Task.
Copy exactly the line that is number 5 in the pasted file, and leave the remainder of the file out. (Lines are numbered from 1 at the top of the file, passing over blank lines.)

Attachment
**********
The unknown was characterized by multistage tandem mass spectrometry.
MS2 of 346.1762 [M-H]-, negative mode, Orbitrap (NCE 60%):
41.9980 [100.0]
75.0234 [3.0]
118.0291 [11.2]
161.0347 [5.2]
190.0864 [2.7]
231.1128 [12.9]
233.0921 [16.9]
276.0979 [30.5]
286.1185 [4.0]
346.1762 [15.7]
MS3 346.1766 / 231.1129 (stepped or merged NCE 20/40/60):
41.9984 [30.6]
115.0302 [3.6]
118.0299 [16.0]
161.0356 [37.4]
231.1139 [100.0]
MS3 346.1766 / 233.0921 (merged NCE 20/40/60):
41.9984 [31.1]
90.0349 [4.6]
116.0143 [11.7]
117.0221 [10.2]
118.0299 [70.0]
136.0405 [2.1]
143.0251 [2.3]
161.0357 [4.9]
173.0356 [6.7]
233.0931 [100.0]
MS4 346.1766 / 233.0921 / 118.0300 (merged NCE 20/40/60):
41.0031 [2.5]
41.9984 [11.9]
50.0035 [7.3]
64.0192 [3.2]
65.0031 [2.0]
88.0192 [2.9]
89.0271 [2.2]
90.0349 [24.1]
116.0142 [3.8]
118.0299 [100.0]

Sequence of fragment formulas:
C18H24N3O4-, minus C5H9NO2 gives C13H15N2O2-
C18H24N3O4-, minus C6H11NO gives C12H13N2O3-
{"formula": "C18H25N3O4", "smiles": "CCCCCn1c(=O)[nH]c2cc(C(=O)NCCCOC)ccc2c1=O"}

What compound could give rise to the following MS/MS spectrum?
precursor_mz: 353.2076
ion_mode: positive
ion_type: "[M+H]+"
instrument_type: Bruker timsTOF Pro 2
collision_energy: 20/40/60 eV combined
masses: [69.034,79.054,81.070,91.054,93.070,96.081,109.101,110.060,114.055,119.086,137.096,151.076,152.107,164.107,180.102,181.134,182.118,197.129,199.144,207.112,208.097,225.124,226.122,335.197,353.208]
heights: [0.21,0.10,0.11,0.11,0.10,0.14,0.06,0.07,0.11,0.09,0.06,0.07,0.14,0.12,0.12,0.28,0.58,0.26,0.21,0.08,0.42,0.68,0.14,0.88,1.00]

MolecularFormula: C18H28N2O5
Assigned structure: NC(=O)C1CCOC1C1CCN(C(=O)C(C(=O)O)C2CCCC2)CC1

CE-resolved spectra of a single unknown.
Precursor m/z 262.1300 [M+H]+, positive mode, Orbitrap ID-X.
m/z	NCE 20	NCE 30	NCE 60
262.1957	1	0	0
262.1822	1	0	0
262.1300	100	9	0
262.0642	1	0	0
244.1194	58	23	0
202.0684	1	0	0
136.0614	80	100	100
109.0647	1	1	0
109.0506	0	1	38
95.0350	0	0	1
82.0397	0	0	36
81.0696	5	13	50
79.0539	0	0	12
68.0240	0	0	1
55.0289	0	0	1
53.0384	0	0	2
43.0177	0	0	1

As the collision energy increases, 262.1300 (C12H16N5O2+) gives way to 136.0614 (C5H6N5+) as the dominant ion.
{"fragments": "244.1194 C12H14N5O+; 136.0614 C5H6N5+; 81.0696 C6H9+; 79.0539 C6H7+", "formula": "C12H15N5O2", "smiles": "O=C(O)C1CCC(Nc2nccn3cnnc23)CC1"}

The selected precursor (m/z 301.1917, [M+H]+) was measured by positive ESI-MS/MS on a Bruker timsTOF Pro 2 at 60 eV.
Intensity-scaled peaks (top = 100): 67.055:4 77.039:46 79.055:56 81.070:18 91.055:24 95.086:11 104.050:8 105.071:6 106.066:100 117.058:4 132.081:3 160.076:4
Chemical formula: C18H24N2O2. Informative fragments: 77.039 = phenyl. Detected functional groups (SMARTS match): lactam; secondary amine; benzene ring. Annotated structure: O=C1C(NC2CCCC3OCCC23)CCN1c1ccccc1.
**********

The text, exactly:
118.0291 [11.2]